If we’re going to get there sooner than we think, we’ll have some warning – probably at least one WBA period in advance at least, rather like we had advance warning in 2014 that Ofcom weren’t ready to include “fibre” products yet.

      Now there’s plenty of GEA in the analysis, but this particular WBA proposal doesn’t even mention SOGEA yet, and only mentions G.Fast in the glossary.

      I won’t be holding my breath.

    4. NGA for all says:

      Except in Wales, where you will be able to order it in every exchange!

    5. NGA for all says:

      @MikeW You have to make that assumption about the access layer, but the FOD notes say aggregation nodes are within 2km of 96% of properties, so why should we not seek to order a direct fibre connection.
      With a variable connection charge you could define ‘reasonable’ demand. It is also in the product definition for WLA, although the references are light.

    6. MikeW says:

      Oh FFS. Not that again.

  3. MikeW says:

    The significant difference is the marked drop in the size of Market A. Down from 9.5% to 2%.

    Looking at the details, it seems that the figure would have only dropped to 6.5% if Ofcom used the same criteria as in 2014.

    However, the further drop to 2% has come about because Ofcom is now including exchanges where FTTC/FTTP coverage is 65% or higher, even if there aren’t 2 LLU providers.

  4. RuralBroadbandSucks says:

    Most of the other providers don’t touch a Market A site i.e. my exchange.
    There was PlusNet, but it is owned by BT, and they had an extra charge added when I tried to select one of their ‘new customer’ deals.
    Will this change fix that situation – I suspect not.
    Also, I assume the Market A exchanges are also those that have many customers (like myself) whom have slow broadband. Slow broadband means some providers will not sell you broadband packages such as sky requiring 2Mbit+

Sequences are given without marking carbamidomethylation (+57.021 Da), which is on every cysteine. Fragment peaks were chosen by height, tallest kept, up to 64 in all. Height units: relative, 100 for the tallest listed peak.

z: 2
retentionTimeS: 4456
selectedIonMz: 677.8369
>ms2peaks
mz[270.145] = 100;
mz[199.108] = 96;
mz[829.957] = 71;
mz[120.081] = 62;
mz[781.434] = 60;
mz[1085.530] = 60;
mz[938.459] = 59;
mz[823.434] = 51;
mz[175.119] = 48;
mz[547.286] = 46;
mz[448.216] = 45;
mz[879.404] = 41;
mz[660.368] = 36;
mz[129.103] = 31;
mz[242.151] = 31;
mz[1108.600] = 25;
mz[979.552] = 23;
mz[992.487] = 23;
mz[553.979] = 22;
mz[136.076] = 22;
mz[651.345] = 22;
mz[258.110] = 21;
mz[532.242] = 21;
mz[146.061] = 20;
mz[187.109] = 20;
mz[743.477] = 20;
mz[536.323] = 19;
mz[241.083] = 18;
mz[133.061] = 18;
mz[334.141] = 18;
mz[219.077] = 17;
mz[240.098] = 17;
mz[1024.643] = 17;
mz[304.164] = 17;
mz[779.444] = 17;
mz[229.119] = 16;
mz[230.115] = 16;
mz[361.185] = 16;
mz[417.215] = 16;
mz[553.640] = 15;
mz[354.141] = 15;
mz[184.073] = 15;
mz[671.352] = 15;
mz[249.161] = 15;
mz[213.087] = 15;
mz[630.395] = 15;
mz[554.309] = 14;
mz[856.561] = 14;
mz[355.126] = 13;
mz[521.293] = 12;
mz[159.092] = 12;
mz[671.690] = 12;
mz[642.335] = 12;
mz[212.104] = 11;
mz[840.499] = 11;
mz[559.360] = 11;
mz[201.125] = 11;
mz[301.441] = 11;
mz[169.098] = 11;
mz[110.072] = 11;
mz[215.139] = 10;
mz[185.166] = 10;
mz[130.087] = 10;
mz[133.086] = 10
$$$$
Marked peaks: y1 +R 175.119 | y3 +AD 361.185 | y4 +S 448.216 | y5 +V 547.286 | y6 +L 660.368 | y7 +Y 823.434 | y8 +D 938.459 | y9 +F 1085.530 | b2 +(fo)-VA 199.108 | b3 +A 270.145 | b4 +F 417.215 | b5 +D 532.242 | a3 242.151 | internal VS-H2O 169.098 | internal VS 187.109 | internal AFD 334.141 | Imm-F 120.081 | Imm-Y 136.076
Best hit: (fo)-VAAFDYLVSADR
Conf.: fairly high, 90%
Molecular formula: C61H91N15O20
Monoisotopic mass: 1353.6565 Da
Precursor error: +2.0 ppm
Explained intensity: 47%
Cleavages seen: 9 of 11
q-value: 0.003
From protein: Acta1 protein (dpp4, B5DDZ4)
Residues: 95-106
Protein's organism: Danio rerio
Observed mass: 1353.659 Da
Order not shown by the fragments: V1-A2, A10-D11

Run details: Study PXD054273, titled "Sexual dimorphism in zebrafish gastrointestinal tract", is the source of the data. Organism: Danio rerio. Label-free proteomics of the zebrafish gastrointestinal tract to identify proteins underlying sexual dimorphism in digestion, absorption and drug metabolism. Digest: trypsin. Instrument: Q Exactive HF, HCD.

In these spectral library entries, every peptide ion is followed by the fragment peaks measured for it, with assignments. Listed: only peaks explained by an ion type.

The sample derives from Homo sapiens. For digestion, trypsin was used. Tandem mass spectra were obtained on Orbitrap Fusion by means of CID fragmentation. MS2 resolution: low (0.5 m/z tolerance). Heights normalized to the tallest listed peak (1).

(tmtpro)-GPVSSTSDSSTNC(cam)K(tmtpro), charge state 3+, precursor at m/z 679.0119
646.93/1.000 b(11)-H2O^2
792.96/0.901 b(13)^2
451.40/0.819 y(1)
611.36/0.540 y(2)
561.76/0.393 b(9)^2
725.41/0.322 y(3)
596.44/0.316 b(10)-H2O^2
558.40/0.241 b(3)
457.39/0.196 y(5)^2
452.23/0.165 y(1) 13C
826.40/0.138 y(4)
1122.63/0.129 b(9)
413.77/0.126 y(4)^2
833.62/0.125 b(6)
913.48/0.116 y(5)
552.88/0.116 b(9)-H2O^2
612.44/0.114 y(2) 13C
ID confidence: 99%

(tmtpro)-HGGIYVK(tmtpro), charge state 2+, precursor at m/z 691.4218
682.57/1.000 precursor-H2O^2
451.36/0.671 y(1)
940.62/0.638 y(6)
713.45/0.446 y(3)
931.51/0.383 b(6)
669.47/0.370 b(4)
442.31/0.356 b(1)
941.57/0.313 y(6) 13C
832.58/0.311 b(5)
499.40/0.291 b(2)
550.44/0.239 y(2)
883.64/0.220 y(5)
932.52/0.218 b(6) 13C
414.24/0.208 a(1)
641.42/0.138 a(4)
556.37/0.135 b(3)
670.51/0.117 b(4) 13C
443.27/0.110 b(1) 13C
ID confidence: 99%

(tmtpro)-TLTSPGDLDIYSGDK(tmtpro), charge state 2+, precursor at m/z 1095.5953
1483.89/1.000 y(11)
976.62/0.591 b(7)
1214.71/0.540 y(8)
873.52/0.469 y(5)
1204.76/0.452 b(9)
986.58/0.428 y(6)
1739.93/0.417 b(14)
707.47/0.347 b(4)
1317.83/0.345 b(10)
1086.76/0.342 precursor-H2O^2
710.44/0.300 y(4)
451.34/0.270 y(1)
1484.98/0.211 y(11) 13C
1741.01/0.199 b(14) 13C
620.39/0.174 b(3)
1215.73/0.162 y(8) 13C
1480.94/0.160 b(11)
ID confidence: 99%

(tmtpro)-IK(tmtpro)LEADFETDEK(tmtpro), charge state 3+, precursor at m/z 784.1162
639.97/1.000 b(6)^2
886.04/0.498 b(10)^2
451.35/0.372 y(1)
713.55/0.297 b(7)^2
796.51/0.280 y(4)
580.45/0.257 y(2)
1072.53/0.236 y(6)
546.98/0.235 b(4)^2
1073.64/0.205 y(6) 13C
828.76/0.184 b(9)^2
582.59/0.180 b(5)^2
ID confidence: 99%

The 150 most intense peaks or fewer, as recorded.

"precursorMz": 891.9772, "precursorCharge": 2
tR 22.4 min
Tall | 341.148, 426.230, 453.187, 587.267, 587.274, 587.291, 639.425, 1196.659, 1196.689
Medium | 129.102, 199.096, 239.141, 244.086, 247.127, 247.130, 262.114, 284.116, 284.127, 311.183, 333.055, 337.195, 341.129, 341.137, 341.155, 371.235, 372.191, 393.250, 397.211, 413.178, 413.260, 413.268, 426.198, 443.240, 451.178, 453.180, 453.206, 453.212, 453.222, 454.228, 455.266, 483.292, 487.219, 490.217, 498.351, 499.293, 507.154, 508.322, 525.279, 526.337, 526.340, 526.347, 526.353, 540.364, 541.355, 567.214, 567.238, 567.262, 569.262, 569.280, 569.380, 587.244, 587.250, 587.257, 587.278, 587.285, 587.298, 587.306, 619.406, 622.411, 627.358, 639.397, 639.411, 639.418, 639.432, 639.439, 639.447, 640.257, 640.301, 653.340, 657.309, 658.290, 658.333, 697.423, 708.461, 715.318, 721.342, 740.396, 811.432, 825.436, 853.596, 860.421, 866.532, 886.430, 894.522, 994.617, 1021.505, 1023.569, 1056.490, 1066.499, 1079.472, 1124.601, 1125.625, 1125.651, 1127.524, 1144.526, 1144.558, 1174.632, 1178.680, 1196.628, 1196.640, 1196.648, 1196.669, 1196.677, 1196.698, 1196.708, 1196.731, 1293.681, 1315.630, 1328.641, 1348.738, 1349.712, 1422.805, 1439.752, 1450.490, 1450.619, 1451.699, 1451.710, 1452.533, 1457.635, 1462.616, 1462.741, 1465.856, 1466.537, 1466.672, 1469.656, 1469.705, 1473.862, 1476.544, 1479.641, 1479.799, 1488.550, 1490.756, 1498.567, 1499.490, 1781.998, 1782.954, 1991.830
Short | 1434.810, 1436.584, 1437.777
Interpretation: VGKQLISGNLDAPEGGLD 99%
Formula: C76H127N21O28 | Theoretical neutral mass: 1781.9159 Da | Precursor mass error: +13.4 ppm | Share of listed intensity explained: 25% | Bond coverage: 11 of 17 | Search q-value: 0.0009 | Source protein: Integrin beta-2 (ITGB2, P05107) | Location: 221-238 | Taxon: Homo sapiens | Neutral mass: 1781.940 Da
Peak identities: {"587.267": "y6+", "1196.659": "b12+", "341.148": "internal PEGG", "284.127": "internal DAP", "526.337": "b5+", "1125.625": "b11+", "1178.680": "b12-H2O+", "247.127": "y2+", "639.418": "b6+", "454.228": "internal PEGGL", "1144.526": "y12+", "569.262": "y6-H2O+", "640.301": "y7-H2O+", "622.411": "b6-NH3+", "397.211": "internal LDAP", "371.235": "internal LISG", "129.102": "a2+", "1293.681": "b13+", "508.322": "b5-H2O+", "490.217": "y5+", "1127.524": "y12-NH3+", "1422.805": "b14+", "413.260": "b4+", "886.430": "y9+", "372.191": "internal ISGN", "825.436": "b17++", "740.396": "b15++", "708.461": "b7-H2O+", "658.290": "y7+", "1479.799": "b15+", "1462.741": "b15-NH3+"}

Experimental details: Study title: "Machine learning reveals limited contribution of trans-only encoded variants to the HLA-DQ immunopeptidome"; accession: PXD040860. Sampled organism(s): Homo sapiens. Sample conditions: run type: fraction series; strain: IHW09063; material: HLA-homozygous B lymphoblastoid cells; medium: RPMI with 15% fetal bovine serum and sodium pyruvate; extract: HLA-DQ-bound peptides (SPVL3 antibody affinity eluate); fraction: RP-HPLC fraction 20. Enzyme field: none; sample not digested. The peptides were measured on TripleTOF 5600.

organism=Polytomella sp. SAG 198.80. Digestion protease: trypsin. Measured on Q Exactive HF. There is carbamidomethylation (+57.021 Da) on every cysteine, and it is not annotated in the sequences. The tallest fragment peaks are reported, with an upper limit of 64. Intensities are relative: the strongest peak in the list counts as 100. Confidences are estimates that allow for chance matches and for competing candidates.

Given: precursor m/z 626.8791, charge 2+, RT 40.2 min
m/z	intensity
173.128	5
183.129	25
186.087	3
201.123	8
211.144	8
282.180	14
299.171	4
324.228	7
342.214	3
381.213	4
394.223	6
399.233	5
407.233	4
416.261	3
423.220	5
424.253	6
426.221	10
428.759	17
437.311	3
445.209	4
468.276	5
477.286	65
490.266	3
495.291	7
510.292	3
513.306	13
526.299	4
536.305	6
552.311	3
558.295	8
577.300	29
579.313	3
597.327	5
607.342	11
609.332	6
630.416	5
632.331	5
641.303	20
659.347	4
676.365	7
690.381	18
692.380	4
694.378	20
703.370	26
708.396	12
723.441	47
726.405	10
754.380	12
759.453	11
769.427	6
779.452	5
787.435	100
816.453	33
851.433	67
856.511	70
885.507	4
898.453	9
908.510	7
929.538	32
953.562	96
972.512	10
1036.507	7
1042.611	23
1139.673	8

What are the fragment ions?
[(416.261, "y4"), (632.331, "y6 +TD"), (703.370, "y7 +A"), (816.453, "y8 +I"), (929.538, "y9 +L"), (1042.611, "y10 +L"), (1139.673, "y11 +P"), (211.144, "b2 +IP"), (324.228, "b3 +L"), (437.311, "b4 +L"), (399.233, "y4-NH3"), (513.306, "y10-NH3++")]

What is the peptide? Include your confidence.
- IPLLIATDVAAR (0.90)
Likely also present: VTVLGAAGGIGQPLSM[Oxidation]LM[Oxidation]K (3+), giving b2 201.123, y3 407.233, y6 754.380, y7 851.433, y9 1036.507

OFCOM should first force BT/OpenReach to upgrade all the Market A customers that request it, to a line that meets the legally-binding 10Mbps USO compliance first.

    1. MikeW says:

      How can Ofcom require anything until there is USO legally in place? Then once it is there, why should they make a distinction between slow Market A subscribers and slow Market B subscribers?

      It isn’t a surprise that “other providers” don’t touch market A … because that has been the definition of market A so far – somewhere that LLU providers won’t touch.

      Up to now, that means 50% of exchanges (around 2,700) are market A, affecting 9.5% of premises.

      The definition doesn’t include “slow” broadband, but there is probably a fair overlap with exchanges that haven’t yet been upgraded to 21CN and ADSL2+. BT are in the middle of a programme of swapping all the remaining 20CN exchanges (~1,600) to 21CN, due to complete by the end of 2018.

      However, the definition of “Market A” is changing – to now remove any exchanges that have a lot of FTTC coverage. All subscribers on those exchange will change to a “Market B” designation, even if they don’t benefit from the FTTC rollout. It reduces “Market A” to about 20% of exchanges, and less than 2% of premises.

      If Plusnet continue their pricing policy, then subscribers on affected exchanges will get the lower prices, even if they don’t have the option of FTTC.

  5. Darrell Sturmey says:

    BT Group is Plc, the product of having been sold by Gov UK in 1984 where there was no competition. The assets belong to the investors who should expect a ROI. The legacy Cable Companies e.g. Nynex, NTL, Telewest and the emergence of Virgin Group and the MNO’s are the only other Companies who endeavoured to compete across the Telecoms Industry. If robust competition never materialised then understandly BT retained SMP. BT kept it’s side of the privatisation contract/conditions, it’s up to Gov UK and prospective competitors to do theirs. Albeit it may not be viable to spend £30billion to overlay a network which effectively duplicates BT’s. It is scandalous to compromise BT investors because robust competition has not evolved. Ofcom should focus on Industry to create competition without leveraging or compromising BT assets. If BT ‘chooses’ to allow a competitor access to its assets at a price that is competitive and cheaper than a duplicate overlay then that should be a business matter.